In its latest move to safeguard computer users' rights and burnish its reputation as a global privacy cop, Germany is seeking to dig deeper into Apple's (AAPL) collection of its customers' location-based data.
Germany has been particularly busy of late amid the high-profile privacy debacles and debates surrounding tech titans from Google to Facebook. That should come as no surprise, given the country is considered the birthplace of data privacy: Its Hesse Data Protection Act of 1970 marked the first data protection legislation to be passed in the world.
"It was the first law in data protection and traditionally a lot of regulation over privacy comes out of Germany. It's one of the most influential [countries] in Europe," says Christopher Kuner, a partner at Hunton & Williams who heads up the law firm's international privacy and information management practice. He noted the Hesse Act laid out the general framework for privacy laws of today, given people the right to access their data and have control over it.
Taking a Pro-Active, Pro-Consumer Approach
Don't forget, it was German authorities who blew away Google's (GOOG) claims that it's Street View cars were only gathering WiFi location-based data and no personal information. Last month, Google ate crow regarding its earlier statements about the Street View cars, acknowledging that it had discovered the snafu after Germany's data protection authorities asked to audit the WiFi data.
Meanwhile amid concerns that social networking giant Facebook wasn't doing enough to safeguard its users' data, German Consumer Protection Minister Ilse Aigner earlier this month announced she would be deleting her Facebook account. She further noted that she believed her country's data protection agency would likely hit Facebook with fines over its privacy settings, despite changes it made to appease angry users. Those compromise moves have been largely panned worldwide.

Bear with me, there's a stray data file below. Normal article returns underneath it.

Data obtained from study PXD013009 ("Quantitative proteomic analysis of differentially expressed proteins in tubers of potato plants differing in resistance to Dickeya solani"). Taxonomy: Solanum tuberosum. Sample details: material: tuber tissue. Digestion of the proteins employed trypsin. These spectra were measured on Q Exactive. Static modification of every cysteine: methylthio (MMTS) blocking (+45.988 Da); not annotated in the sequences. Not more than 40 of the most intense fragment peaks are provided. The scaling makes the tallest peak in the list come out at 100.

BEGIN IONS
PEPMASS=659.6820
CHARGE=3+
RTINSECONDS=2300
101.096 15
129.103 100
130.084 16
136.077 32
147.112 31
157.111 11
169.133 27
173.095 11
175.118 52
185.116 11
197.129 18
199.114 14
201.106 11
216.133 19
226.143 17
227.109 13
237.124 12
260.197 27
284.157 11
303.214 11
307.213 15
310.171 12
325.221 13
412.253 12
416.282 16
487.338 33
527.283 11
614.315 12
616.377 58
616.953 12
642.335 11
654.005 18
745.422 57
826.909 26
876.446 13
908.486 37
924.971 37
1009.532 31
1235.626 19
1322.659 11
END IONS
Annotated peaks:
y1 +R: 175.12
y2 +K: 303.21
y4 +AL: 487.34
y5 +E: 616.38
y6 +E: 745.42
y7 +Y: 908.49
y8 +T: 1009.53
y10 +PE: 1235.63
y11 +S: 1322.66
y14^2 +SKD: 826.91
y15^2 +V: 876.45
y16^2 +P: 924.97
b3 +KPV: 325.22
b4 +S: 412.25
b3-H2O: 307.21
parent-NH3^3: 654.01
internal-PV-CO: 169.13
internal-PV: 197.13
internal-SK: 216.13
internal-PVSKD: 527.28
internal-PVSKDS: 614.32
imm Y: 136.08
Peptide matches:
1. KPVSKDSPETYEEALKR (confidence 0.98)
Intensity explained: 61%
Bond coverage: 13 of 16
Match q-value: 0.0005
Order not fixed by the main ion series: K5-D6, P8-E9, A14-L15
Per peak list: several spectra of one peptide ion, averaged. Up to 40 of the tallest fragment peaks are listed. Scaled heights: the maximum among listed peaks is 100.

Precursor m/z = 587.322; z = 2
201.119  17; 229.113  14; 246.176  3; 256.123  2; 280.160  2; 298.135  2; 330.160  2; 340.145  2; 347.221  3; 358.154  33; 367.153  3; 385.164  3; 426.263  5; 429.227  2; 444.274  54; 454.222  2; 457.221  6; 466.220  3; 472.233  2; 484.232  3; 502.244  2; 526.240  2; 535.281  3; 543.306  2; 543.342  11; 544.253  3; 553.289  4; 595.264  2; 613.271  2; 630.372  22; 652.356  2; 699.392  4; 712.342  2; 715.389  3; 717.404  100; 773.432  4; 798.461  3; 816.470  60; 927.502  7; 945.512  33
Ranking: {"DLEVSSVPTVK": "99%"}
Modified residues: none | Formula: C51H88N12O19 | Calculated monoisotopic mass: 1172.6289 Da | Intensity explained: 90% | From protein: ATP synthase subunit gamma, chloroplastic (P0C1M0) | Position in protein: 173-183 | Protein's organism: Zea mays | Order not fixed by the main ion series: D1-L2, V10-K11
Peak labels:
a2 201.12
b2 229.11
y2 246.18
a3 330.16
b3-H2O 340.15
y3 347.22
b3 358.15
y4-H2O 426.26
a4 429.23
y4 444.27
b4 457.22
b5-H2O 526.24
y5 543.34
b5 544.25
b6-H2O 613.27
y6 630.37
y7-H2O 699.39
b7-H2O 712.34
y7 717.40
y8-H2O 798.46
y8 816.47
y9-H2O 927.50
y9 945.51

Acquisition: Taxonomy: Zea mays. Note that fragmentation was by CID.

Germany, like each of the countries that comprise Europe, has its own enforcement agencies to levy fines and take action in privacy matters, and the cases are usually handled by a data protection or consumer protection authority. Usually, those agencies are the ones with teeth, while ministry officials can initiate legislative or policy changes, Kuner noted.
For companies doing business in Germany, the privacy bar is actually rising. As Hunton & Williams notes in a blog post, last year Germany's parliament, the Bundestag, increased regulations on the way new data and previously collected data can processed, and tightened restrictions on sharing information with third-party marketing partners.
With this move against Apple, the Germans are sending a clear signal that they aren't going to relax their vigilance. Internet companies with a global footprint would be wise to brush up on their German.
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